Yesterday I conducted an unannounced monitoring visit to hospice wards based on two district hospitals in the Transcarpathian region, where there are patients with fatal diagnoses who are not even aware that they have such a diagnosis. Unfortunately, for the most part, doctors and medical staff do not have the necessary understanding of palliative care, patients’ rights continue to be violated due to a lack of knowledge of staff, and most citizens are still limited in access to adequate comprehensive palliative and hospice care, which provides, in particular, applying of powerful painkillers.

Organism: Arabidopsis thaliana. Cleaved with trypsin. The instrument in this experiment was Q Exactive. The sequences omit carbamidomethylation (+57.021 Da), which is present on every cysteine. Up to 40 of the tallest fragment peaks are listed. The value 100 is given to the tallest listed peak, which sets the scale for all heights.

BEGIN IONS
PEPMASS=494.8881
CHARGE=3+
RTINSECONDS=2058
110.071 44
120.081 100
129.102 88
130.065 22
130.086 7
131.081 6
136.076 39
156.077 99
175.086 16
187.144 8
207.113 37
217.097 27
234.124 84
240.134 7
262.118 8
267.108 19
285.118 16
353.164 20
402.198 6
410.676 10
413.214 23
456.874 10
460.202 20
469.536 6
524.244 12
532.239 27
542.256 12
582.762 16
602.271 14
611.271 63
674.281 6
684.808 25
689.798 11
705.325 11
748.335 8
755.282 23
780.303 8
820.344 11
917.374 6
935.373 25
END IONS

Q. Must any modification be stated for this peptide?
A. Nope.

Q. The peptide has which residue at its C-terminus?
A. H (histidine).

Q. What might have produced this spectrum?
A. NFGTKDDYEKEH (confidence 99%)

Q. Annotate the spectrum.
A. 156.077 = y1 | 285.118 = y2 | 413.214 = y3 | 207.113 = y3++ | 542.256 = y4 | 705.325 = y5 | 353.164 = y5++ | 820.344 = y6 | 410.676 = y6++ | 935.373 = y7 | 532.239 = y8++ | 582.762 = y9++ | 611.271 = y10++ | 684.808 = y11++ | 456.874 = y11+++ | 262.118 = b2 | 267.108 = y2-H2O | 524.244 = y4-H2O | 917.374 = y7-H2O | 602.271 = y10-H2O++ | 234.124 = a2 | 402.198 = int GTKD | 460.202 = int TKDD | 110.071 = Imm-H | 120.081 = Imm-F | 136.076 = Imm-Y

Every time after monitoring visits I come back with photos – shocking, but truthful. At the same time, I am currently reading Ariella Azoulay’s book ‘The Civil Contract of Photography’ about the relationship between photography and human rights, about whether it is permissible to show the public photographs that record human rights violations, human pain, suffering and fear. Are they too truthful, painful and create unbearable inner discomfort while watching them? From this, most people want to quickly pass them or hide behind the so-called “ethics”.